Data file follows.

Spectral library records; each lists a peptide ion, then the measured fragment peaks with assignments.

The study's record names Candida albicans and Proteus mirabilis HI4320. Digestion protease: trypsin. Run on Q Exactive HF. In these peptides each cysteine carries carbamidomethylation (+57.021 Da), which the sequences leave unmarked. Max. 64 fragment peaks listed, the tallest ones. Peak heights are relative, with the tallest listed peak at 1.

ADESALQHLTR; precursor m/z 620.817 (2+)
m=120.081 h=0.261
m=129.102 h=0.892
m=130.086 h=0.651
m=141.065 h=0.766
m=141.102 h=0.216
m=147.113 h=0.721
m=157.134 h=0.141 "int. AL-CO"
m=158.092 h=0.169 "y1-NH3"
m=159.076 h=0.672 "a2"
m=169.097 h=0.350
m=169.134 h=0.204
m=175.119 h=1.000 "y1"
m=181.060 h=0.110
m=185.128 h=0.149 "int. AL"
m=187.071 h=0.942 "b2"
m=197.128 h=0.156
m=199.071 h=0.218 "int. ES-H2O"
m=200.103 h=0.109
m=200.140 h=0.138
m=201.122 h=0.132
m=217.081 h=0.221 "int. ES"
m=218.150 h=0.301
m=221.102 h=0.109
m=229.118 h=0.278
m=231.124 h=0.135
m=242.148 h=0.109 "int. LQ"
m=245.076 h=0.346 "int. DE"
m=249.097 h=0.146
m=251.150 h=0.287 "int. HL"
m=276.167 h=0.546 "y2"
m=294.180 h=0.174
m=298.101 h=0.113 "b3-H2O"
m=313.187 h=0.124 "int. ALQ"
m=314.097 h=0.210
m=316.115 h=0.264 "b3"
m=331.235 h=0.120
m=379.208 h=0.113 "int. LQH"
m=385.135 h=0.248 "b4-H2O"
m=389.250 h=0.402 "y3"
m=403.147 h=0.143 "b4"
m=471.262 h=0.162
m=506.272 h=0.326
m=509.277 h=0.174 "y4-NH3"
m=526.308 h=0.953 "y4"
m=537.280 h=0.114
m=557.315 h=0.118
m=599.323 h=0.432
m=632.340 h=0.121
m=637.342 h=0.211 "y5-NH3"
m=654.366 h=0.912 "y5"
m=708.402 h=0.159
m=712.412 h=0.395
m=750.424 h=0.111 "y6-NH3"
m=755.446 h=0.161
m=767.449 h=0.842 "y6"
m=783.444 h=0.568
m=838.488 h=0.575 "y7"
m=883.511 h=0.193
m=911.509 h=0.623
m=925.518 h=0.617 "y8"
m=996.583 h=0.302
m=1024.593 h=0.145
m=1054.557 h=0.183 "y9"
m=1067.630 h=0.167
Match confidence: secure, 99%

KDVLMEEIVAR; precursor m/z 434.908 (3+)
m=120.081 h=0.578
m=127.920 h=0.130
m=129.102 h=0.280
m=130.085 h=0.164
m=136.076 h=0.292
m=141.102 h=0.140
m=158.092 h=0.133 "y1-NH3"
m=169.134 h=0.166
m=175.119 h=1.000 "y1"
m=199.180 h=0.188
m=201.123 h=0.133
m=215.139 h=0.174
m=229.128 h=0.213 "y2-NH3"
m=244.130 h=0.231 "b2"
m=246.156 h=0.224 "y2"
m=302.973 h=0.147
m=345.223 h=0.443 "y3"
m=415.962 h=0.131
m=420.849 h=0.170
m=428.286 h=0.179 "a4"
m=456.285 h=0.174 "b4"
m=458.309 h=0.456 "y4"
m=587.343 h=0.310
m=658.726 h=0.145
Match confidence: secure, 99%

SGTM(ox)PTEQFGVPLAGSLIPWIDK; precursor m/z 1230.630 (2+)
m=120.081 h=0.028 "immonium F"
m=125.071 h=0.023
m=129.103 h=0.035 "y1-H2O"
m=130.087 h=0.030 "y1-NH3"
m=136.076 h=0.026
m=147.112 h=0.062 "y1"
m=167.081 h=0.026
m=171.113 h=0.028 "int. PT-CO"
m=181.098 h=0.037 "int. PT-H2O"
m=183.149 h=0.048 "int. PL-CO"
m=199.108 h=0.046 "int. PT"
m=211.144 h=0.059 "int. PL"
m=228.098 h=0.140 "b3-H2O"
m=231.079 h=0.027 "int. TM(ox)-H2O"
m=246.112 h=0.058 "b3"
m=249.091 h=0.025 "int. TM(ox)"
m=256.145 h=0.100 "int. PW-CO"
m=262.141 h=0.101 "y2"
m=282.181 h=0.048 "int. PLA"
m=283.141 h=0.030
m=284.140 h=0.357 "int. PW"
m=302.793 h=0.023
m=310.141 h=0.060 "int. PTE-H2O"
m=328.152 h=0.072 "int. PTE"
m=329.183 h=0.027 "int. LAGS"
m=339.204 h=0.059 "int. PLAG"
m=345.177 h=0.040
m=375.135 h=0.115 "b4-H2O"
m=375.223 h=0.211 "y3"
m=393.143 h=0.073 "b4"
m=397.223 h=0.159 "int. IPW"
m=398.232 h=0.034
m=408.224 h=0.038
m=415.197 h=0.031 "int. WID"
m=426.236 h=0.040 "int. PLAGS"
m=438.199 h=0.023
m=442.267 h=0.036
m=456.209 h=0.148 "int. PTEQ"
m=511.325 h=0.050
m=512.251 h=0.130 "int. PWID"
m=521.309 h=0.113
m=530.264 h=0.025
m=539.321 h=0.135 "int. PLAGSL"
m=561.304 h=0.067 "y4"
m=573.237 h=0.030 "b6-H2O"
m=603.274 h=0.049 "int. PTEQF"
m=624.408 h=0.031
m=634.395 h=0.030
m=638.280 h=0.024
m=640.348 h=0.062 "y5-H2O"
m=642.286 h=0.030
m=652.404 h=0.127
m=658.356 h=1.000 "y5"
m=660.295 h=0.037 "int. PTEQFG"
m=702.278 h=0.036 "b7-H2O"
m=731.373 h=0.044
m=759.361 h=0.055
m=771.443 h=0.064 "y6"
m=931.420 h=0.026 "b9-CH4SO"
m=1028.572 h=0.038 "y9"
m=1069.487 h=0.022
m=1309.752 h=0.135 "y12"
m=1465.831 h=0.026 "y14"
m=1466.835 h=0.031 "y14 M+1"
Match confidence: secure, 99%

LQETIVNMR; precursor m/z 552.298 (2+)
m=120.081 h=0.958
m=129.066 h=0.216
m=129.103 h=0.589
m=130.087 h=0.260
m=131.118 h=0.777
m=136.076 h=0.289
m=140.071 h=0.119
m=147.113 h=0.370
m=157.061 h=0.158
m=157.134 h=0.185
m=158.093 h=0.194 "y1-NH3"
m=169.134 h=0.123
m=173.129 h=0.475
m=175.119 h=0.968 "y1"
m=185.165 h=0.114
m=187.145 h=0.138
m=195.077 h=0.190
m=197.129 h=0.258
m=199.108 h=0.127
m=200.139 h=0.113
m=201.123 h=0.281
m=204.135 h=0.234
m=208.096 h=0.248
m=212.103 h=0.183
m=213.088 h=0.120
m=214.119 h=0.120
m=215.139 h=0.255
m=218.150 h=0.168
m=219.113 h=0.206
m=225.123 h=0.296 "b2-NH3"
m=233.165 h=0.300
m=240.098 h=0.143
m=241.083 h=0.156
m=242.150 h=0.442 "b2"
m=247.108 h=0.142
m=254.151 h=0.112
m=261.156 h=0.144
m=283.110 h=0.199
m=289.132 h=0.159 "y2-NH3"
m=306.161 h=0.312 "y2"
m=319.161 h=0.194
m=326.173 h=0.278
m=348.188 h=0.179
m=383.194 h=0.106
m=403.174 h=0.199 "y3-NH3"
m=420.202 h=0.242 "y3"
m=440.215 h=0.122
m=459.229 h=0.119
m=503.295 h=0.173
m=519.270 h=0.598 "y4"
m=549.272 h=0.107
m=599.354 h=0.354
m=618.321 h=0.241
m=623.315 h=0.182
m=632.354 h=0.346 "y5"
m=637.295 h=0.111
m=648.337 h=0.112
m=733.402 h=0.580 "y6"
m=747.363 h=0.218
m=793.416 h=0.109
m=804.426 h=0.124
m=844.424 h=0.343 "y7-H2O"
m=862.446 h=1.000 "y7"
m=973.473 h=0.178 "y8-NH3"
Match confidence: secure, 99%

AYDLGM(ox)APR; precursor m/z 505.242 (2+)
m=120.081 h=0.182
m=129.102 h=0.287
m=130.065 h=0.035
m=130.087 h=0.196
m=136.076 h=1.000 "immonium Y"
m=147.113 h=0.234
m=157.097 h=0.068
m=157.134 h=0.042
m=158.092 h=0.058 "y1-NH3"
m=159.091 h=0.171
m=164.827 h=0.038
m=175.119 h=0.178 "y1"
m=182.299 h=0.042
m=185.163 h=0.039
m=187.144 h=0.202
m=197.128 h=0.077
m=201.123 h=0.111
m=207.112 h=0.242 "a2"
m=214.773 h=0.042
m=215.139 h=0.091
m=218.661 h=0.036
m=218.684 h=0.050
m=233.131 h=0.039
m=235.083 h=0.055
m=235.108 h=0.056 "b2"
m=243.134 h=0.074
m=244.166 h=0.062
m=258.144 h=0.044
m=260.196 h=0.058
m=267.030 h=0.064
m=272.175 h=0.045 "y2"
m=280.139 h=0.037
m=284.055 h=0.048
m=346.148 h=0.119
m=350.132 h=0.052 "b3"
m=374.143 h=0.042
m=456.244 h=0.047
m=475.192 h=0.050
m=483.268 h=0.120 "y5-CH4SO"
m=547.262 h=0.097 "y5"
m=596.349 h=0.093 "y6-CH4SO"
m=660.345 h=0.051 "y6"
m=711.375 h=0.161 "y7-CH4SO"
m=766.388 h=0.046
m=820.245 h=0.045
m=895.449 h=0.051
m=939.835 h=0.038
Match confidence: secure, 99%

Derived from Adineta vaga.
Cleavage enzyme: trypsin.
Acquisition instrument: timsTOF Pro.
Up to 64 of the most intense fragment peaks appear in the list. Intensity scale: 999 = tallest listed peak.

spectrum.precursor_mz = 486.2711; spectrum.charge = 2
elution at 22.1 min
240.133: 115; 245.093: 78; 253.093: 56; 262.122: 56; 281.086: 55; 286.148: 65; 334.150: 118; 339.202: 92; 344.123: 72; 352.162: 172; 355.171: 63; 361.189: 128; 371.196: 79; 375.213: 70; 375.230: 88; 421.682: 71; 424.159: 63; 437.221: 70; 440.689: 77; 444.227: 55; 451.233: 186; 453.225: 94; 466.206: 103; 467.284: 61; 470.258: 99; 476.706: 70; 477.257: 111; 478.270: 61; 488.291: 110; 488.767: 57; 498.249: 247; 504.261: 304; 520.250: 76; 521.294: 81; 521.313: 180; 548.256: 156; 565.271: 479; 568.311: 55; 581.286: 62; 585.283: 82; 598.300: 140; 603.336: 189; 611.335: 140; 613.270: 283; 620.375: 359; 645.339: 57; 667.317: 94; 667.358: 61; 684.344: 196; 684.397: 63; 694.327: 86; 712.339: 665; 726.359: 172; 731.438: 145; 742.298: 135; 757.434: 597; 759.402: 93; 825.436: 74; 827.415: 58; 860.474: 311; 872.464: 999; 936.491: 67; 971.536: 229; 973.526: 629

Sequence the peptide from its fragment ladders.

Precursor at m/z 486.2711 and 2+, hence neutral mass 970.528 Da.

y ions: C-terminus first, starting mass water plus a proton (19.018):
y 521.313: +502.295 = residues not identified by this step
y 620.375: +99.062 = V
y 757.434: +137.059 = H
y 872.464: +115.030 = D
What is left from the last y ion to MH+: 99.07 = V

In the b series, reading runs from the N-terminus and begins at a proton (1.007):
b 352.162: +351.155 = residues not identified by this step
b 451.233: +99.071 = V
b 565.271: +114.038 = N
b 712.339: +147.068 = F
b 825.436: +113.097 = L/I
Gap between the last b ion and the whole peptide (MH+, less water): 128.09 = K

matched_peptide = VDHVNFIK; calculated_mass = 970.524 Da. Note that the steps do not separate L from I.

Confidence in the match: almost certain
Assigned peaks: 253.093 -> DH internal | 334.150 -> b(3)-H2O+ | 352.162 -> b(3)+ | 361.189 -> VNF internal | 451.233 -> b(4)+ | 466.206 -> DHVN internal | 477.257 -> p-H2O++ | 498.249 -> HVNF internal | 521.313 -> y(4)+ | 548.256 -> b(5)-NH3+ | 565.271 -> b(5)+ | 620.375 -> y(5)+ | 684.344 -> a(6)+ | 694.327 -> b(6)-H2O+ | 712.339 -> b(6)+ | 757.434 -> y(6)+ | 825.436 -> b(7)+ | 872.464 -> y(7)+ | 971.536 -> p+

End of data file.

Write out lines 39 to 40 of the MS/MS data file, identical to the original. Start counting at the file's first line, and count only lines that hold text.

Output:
m=331.235 h=0.120
m=379.208 h=0.113 "int. LQH"